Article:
Launch of Alcohol Survey - Turia Speech Notes
Hon Tariana Turia
19 October 2001 Speech Notes
Launch of Alcohol Survey, Alcohol and Public Health Research Unit, Auckland University
It is a pleasure to be here today. I must say, however, that I haven’t had a chance to read the report just yet.
Earlier today in Palmerston North I launched an auahi kore (smokefree) poster – designed by young people. The theme was ‘clear the air’.
Here I am this afternoon, launching the report of an alcohol survey. This survey has repeated the survey undertaken in 1995 using the same methodology and goes some way towards measuring the impact of the increased availability of alcohol to rangatahi. The survey also documents changing patterns of alcohol use in adults.
I am conscious of alcohol abuse being a symptom of deeper concerns. Maori Members of Parliament opposed the liberalisation of the alcohol laws, believing at that time that we were endangering the young people of this society.
The wisdom of hindsight, or could one say, the power of foresight has demonstrated our concerns as having substance.
There has been a marked increase between 1995 and 2000 in the volume of alcohol consumed by males aged 14-15 and even larger increases in males ages 16-17 years old. There has also been an increase of consumption amongst women aged 16-24 years old.
The political influence of extremely powerful commercial lobbiests, have influenced us as politicians and as a result of all our actions, has put future generations of New Zealanders at risk.
I have a particularly high regard for youth and I do not wish it to be seen, that I as a result of my actions, I have put the youth of this country at risk.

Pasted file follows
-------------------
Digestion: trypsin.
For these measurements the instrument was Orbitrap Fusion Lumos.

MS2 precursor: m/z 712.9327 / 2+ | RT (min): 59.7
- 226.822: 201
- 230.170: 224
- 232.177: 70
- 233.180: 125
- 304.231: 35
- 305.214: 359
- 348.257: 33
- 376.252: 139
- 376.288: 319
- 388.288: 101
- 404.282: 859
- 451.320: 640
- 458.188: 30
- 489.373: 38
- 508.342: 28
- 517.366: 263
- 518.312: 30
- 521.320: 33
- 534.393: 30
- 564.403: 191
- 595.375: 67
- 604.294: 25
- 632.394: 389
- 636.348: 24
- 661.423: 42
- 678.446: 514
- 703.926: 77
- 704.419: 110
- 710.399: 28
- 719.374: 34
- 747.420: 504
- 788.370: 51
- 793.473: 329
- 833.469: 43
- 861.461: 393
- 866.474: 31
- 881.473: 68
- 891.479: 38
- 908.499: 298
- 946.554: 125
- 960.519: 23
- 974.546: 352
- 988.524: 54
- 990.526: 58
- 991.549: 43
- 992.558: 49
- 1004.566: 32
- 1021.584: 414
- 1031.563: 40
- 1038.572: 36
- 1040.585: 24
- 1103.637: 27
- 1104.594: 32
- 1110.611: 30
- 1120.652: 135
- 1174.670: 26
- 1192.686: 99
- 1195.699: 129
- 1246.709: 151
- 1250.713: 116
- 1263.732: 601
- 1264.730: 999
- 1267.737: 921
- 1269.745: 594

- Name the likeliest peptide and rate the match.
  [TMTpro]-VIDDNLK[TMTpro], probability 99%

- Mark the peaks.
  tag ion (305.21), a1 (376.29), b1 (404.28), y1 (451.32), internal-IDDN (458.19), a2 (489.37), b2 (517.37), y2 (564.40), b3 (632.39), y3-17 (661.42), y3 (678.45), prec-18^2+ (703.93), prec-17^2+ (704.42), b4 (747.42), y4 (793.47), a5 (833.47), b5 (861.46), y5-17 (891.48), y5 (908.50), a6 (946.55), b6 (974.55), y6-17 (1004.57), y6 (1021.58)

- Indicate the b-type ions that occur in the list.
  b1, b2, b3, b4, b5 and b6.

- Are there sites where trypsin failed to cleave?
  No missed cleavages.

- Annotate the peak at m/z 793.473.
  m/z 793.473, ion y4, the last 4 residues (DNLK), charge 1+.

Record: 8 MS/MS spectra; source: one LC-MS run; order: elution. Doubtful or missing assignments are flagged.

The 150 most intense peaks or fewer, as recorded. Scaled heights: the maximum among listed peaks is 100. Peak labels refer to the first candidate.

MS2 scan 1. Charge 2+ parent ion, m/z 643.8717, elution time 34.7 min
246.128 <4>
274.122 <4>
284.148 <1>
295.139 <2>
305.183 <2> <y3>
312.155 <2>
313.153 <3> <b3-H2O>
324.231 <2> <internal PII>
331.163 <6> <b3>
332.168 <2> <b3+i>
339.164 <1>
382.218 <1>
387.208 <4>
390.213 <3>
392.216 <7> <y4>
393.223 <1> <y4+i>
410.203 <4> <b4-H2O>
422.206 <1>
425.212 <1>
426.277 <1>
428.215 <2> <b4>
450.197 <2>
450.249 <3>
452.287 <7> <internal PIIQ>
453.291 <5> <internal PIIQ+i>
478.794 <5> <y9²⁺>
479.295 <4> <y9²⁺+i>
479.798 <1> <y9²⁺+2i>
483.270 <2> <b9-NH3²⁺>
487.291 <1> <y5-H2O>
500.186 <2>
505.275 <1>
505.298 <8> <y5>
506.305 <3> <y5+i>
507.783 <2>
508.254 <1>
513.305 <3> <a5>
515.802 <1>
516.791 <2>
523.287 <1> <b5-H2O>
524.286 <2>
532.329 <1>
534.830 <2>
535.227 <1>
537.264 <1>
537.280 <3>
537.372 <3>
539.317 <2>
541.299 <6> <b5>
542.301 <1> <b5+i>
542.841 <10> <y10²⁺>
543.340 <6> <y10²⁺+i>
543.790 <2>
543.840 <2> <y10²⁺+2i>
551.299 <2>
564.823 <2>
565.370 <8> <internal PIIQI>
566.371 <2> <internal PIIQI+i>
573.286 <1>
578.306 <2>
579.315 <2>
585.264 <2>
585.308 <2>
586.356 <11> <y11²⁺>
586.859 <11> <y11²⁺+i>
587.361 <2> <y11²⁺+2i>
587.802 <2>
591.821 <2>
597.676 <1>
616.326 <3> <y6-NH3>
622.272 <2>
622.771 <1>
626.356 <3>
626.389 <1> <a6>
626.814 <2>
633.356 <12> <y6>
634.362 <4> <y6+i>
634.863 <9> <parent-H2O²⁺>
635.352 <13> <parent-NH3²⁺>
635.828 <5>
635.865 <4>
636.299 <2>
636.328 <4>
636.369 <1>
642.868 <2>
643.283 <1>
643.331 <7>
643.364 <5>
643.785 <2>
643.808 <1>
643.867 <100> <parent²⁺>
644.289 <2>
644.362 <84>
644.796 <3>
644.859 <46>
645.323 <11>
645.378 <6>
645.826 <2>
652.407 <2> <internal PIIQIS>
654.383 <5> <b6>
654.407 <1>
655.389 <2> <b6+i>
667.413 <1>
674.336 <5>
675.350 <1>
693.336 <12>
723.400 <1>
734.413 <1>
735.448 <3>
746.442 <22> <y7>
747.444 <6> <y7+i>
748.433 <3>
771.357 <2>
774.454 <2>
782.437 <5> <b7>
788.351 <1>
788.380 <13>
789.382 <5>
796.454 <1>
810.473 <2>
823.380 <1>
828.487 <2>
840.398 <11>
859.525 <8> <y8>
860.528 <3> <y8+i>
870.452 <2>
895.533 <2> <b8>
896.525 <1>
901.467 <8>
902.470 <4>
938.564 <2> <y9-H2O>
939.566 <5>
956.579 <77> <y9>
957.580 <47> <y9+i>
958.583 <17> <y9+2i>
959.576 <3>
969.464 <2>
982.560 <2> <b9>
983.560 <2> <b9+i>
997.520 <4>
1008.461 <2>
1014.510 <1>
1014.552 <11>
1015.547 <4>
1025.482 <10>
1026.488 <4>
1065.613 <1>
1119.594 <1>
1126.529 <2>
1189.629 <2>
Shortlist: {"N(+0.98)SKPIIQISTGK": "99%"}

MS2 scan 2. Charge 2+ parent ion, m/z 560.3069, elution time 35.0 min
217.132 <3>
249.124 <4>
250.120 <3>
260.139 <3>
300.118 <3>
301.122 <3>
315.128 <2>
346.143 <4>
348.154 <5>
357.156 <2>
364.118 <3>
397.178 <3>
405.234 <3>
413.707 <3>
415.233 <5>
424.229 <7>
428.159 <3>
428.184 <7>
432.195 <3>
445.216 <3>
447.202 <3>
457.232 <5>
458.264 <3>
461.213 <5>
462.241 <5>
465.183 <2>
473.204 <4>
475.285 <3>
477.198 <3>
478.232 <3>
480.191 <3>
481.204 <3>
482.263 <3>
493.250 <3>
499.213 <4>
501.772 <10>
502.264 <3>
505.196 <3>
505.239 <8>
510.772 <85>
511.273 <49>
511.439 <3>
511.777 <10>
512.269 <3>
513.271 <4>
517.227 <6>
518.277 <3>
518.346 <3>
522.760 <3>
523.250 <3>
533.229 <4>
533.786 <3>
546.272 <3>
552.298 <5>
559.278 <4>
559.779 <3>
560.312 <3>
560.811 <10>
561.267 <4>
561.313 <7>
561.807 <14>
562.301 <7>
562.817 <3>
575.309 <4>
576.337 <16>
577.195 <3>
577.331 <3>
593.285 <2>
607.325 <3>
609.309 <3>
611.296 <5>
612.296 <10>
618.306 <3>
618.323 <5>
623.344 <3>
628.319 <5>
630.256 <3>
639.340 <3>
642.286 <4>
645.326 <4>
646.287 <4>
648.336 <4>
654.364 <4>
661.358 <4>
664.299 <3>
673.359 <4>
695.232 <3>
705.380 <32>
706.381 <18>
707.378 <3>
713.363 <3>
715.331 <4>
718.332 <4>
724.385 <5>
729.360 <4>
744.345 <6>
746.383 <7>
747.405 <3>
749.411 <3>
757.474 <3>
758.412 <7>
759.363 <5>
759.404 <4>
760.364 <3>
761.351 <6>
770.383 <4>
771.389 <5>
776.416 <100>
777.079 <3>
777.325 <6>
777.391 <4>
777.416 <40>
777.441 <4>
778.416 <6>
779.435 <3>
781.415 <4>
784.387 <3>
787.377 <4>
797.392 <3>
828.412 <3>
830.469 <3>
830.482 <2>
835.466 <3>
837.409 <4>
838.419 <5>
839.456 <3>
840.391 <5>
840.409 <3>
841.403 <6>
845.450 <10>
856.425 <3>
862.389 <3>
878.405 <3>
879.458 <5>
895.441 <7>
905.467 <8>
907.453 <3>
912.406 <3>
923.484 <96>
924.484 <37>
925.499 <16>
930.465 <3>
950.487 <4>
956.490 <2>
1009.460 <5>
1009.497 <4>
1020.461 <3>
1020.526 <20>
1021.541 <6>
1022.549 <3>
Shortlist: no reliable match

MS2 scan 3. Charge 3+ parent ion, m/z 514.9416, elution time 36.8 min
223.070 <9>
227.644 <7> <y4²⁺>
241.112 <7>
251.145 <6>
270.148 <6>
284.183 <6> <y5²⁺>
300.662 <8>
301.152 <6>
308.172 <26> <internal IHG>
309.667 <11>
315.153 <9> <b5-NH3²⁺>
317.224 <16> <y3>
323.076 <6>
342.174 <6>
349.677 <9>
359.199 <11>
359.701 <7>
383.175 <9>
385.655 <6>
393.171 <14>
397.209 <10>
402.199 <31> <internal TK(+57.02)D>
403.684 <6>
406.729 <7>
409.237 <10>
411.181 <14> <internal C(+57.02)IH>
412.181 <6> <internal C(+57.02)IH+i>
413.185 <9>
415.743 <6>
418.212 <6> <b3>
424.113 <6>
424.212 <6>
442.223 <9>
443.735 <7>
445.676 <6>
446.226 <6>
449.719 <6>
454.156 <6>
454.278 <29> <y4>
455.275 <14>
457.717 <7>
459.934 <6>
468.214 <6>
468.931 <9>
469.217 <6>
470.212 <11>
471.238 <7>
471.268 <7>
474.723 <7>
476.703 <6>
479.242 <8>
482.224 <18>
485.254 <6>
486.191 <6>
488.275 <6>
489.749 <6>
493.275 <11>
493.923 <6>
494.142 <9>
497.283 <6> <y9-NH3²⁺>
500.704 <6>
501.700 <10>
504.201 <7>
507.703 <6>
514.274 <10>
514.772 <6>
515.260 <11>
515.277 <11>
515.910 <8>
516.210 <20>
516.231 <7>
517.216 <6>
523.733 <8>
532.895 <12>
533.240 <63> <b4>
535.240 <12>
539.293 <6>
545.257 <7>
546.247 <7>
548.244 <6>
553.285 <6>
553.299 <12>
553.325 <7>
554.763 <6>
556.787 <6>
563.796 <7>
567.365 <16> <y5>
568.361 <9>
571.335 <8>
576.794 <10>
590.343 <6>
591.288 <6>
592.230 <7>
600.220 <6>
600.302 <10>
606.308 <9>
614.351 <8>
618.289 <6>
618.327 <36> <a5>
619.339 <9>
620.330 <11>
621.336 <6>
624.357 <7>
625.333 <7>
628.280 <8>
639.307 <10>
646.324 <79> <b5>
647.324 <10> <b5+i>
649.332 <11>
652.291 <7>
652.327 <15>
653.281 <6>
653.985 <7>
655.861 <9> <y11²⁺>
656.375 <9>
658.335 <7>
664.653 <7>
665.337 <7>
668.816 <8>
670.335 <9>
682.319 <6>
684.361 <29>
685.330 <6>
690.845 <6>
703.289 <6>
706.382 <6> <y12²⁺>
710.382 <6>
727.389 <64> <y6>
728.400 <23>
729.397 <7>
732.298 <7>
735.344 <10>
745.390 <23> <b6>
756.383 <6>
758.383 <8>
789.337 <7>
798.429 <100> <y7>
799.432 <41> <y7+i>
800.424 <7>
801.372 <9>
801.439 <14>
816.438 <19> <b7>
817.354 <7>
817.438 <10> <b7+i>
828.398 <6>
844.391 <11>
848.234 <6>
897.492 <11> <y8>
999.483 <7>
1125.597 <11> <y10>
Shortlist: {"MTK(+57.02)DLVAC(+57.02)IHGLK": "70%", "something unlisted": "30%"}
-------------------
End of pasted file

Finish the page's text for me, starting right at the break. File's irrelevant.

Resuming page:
I believe, given the failure of us as adults in making decisions to protect our young. We must ask ourselves the question – why would we make it easier for our young to have access to alcohol knowing the potential harm that it can cause?
I have asked ALAC to conduct a health impact assessment on the lowering of the drinking age and this report will inform that work.
While the tobacco industry has had much of its promotional advertising curtailed by responsible governments. Perhaps it is time we extended those responsibilities to consider the detrimental effects of alcohol advertising and the link of alcohol with sport and recreation. We need to support young people to have good times without the need for alcohol.
Increasingly, I am being made aware by a constituency that is becoming more and more concerned, with the negative effects on children not yet born. Foetal Alcohol Syndrome is a concern and as I have stated earlier.
While more and more members of communities are expressing concern, research tells us that we indeed must all be concerned. Who then, should take the lead for change?
Who then takes the first step to initiate change? I put to you, as a group of researchers – if what you do, does not stimulate any sector of our society to agitate for change, what then is the purpose of research?
Because, in my view any meaningful research must surely not only identify what has happened, but it must give a lead as to what could happen.
The furthering of academic careers must not be the sole purpose for research. As a person who believes in liberation I want research to a mechanism for liberation.
Research arms people with information, and if valid, the information can be used by people to set themselves free. And in this instance, to liberate themselves from dependence on alcohol.
APHRU has not been afraid to challenge those with vested interests in increased alcohol use and I applaud you for continuing to document this situation as regarding the alcohol usage.
I appreciate issues of alcohol use are complex, that is why I will support research which will lead to decreased alcohol use.
Thank you Sally, Helen and your team for your huge contribution over many years.
Na reira tena koutou, tena koutou, tena koutou katoa.